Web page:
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Let $F$ be a field that doesn't contain a primitive fourth root of unity. Let $L = F(\sqrt a)$ for some $a \in F - F^2$ and let $K=L(\sqrt b)$ for some $b \in L - L^2$.

If we have $N_{L/F}(b) \equiv a\bmod F^{*2}$, prove that:

  1. $K/F$ is a cyclic extension.

  2. $a$ is a sum of two squares in $F$.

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  • $\begingroup$ What are your thoughts? $\endgroup$ – Zev Chonoles Jun 18 '15 at 9:18
  • $\begingroup$ Well, I know that $[K:F]=4$. Hence $Gal (K/F)$ is either $\mathbb Z_4$ or $\mathbb Z_2 * \mathbb Z_2$. But I don't know if that helps. $\endgroup$ – MathManiac Jun 18 '15 at 9:22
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We need to make the assumption that $F$ is of characteristic different from two, for otherwise both extensions $L/F$ and $K/L$ are inseparable, and there's no hope of getting a Galois extension.


It follows right away that $L/F$ is a cyclic Galois extension of degree two. All the elements $y\in L$ can be written in the form $y=f_1+f_2\sqrt a$ with $f_1,f_2\in F$. The non-trivial $F$-automorphism $\sigma$ of $L$ is given by the recipe $\sigma(f_1+f_2\sqrt a)=f_1-f_2\sqrt a.$

Assume that there exists an element $b=f_1+f_2\sqrt a\in L$ such that $$ N_{L/F}(b)=b\sigma(b)=f_1^2-af_2^2\in a\cdot (F^*)^2.\qquad(*) $$ Because $a\neq0$ $(*)$ implies the existence of $f_3\in F^*$ such that $$ f_1^2-af_2^2=af_3^2\implies f_1^2=a(f_2^2+f_3^2). $$ We first observe that we must have $f_2\neq0$ for otherwise $a=(f_1/f_3)^2\in F^2$.

We must also have $f_2^2+f_3^2\neq0$, for otherwise $f_2^2+f_3^2=0\implies (f_3/f_2)^2=-1$ contradicting the assumption that there are no roots of unity of order four in $F$. Therefore we can write $$ a=\frac{f_1^2}{f_2^2+f_3^2}= \left(\frac{f_1f_2}{f_2^2+f_3^2}\right)^2+\left(\frac{f_1f_3}{f_2^2+f_3^2}\right)^2 $$ as a sum of two squares in $F$.

Next we prove that $K/F$ is Galois. Denote $u=\sqrt{b}$. Equation $(*)$ implies that $ \sigma(b)=af_3^2/b. $ Therefore$$v:=f_3\sqrt{a/b}=f_3\sqrt{a}u^{-1}=\sqrt{\sigma(b)}\in K.\qquad(**)$$ The polynomial $$ \begin{aligned} p(x)&=(x-u)(x+u)(x-v)(x+v)\\ &=(x^2-u^2)(x^2-v^2)\\ &=(x^2-b)(x^2-\sigma(b))\\ &=x^4-(b+\sigma(b))x^2+b\sigma(b)\\ &=x^4-2f_1x^2+a \end{aligned} $$ has its coefficients in $F$. Because $f_2\neq0$ we have $\sqrt a\in F(b)\subseteq F(u)$. The equation $(**)$ then implies that also $v\in F(u)$, so $K=F(u)$ is the splitting field of the separable polynomial $p(x)$ ($b\neq\sigma(b)$, so the roots of $p(x)$ are all simple).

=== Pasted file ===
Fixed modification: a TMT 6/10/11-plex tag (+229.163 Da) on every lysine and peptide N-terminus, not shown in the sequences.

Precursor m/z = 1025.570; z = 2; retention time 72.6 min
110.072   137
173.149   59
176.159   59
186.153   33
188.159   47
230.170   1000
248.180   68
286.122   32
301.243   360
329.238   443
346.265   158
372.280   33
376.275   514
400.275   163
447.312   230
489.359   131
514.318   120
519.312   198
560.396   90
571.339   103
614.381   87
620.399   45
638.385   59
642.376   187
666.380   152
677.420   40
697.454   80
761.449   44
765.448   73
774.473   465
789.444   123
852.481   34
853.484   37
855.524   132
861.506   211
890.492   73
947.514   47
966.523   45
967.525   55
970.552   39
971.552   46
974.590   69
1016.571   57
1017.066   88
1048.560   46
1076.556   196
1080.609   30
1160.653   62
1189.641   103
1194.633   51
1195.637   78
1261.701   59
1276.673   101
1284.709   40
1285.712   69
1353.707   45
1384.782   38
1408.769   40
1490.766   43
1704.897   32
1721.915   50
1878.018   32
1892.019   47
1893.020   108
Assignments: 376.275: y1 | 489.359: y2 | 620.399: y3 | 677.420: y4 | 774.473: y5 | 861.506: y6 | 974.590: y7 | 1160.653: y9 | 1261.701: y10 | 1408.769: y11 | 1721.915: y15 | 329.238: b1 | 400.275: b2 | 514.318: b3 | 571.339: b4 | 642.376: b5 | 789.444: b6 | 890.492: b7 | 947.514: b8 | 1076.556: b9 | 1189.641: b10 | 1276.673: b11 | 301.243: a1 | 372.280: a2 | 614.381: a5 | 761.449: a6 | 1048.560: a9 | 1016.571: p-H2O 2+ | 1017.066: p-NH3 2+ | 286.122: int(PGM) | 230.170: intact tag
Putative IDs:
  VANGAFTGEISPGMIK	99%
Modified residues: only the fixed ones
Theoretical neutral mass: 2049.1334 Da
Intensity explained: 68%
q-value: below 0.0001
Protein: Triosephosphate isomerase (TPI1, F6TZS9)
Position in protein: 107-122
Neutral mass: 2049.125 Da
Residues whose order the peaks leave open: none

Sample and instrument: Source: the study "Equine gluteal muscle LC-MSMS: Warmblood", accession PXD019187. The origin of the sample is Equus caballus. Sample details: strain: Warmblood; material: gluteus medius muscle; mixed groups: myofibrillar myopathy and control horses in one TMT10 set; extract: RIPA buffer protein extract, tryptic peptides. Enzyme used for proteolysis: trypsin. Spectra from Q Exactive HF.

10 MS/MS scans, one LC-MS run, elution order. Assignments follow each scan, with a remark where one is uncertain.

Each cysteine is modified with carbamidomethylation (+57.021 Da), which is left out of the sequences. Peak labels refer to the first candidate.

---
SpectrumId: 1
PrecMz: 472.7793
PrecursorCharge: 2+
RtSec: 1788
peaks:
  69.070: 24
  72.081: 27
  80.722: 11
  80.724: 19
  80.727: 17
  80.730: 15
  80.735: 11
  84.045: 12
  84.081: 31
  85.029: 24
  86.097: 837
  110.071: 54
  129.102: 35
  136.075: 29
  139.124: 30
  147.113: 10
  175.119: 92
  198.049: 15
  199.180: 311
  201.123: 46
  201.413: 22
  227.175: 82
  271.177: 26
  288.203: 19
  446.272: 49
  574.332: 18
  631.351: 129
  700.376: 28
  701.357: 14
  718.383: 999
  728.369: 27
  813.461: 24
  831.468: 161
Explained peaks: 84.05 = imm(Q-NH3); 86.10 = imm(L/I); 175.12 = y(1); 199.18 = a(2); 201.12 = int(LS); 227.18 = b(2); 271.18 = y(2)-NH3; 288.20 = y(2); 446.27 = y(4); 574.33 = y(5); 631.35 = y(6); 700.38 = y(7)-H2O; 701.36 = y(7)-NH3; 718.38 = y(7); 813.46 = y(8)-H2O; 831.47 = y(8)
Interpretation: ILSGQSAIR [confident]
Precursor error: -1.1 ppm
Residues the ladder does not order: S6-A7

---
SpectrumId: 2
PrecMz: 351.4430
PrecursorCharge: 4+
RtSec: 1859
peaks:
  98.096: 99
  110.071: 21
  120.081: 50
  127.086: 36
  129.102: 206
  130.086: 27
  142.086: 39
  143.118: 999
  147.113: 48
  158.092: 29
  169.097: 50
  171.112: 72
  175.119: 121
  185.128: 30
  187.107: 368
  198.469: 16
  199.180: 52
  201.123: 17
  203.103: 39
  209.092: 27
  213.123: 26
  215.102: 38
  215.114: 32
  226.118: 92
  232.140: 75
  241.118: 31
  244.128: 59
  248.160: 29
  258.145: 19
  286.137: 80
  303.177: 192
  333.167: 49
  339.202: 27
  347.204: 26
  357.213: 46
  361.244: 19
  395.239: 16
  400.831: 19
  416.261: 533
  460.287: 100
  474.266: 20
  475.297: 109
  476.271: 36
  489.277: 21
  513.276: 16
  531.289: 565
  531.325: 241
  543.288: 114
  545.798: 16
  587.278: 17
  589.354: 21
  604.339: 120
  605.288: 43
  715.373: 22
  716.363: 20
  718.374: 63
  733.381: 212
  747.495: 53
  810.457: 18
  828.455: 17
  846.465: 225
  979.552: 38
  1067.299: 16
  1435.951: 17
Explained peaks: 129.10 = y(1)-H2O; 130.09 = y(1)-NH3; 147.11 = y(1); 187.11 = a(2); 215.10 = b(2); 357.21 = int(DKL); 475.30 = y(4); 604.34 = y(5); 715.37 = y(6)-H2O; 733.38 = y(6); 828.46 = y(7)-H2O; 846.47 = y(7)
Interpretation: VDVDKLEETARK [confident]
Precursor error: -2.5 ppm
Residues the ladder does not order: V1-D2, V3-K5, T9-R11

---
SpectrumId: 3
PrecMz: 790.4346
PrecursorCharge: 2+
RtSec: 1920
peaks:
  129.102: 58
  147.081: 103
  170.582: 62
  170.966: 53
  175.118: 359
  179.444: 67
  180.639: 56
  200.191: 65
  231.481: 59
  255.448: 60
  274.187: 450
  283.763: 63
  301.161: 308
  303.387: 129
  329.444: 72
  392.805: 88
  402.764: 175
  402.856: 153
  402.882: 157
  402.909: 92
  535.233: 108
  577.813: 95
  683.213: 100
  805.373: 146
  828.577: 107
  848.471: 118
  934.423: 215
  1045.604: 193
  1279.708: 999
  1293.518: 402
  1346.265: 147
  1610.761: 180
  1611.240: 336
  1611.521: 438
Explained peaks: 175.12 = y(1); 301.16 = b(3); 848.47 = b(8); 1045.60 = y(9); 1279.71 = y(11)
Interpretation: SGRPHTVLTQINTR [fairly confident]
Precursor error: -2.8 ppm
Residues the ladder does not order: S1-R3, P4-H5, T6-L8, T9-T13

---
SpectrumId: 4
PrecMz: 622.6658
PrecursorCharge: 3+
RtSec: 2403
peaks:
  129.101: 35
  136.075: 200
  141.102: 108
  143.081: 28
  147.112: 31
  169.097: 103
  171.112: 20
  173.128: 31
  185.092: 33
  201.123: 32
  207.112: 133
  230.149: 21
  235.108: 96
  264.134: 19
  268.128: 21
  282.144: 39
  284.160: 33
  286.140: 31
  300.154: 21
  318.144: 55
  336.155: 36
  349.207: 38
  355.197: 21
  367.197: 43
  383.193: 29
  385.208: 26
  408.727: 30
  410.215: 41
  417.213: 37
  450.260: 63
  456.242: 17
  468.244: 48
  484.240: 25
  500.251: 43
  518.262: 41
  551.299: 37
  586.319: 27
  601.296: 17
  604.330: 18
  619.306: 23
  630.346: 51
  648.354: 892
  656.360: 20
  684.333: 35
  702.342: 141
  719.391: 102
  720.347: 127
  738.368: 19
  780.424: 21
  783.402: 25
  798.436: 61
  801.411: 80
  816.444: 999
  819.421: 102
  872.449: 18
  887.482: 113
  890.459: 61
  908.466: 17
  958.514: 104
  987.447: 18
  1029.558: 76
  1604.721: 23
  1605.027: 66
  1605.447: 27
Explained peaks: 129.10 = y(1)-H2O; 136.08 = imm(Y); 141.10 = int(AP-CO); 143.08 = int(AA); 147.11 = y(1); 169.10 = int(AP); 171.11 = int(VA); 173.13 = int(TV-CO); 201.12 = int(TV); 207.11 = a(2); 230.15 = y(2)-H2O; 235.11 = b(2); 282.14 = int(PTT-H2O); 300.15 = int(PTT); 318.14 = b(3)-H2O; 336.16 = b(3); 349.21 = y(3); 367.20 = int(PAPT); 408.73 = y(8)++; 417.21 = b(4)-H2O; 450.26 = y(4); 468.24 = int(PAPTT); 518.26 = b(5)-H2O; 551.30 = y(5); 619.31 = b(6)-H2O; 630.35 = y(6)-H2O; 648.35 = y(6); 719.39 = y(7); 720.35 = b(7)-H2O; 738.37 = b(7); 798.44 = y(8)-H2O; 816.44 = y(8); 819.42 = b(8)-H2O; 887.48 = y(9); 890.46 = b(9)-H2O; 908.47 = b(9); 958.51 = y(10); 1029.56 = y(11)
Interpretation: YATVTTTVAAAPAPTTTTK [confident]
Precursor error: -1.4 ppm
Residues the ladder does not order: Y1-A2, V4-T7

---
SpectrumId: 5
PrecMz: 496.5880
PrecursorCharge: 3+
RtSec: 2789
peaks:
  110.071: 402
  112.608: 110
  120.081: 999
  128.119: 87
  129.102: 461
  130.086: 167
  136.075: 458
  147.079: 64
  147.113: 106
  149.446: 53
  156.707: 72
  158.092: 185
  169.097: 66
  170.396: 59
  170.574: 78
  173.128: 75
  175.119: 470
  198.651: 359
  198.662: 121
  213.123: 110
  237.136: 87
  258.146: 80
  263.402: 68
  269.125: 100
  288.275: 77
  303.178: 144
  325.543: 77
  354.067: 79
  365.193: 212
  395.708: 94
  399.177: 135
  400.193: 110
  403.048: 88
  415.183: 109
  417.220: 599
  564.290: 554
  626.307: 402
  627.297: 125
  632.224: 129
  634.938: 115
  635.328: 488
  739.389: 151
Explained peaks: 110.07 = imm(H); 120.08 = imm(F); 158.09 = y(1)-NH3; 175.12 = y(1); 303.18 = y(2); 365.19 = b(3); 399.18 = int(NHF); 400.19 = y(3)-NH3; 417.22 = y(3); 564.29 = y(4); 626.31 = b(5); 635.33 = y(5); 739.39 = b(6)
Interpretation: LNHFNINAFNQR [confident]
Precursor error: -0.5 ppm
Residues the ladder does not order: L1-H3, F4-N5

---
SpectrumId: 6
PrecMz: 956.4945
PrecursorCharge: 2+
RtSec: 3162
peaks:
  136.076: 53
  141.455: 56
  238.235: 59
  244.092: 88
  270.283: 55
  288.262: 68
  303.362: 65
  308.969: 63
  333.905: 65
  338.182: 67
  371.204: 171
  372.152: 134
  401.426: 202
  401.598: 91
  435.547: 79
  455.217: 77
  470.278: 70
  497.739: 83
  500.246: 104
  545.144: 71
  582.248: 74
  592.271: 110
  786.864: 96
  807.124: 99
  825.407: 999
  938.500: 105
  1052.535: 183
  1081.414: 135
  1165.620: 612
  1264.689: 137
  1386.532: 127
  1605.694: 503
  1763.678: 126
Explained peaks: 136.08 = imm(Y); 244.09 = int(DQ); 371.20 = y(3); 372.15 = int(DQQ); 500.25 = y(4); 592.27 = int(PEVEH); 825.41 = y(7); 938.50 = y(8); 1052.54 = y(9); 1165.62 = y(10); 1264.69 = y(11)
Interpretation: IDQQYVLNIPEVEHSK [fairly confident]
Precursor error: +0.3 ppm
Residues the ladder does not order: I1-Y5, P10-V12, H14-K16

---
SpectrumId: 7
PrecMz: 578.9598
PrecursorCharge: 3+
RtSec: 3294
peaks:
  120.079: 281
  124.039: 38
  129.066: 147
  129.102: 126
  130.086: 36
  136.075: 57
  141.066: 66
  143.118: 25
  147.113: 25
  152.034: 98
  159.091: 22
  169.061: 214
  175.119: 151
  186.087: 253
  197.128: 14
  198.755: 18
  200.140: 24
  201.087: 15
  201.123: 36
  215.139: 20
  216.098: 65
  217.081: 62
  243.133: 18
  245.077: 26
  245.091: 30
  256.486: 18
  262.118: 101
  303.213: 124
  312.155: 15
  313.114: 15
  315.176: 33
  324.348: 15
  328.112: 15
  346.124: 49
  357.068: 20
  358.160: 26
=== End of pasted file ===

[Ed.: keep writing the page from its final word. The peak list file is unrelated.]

Furthermore, because $K=F(u)$ is of degree four, we can conclude that $p(x)$ is irreducible. This implies that there is an $F$-automorphism $\tau$ of $K$ such that $\tau(u)=v$. Therefore $$\tau(b)=\tau(u^2)=\tau(u)^2=v^2=\sigma(b),$$ so the restriction of $\tau$ to the field $L$ coincides with $\sigma$. Consequently $(**)$ implies that $$ \tau(v)=\tau(f_3\sqrt{a}u^{-1})=f_3\sigma(\sqrt{a})\tau(u)^{-1} =-f_3\sqrt{a}v^{-1}=-f_2\sqrt{a}(f_3\sqrt{a}u^{-1})^{-1}=-u. $$ This implies easily that $\tau$ is of order four proving the missing claim.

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    $\begingroup$ Okay, your definition of a cyclic extension is the same as mine. I don't have the book where I found this question, but I think it should be $b$ instead of $x$ in the given. I am editing the problem statement. $\endgroup$ – MathManiac Jun 18 '15 at 11:24
  • $\begingroup$ Thanks, @PallavGoyal. That should work. Thinking anew... $\endgroup$ – Jyrki Lahtonen Jun 18 '15 at 11:39
  • $\begingroup$ @PallavGoyal: Yup. With that correction everything clicks. All: getting a vibe that this may be a dup. I was too wrapped up in spotting the typo from the original version (and fixing my answer to match the corrected version) that I forgot to check for duplicates. $\endgroup$ – Jyrki Lahtonen Jun 18 '15 at 12:24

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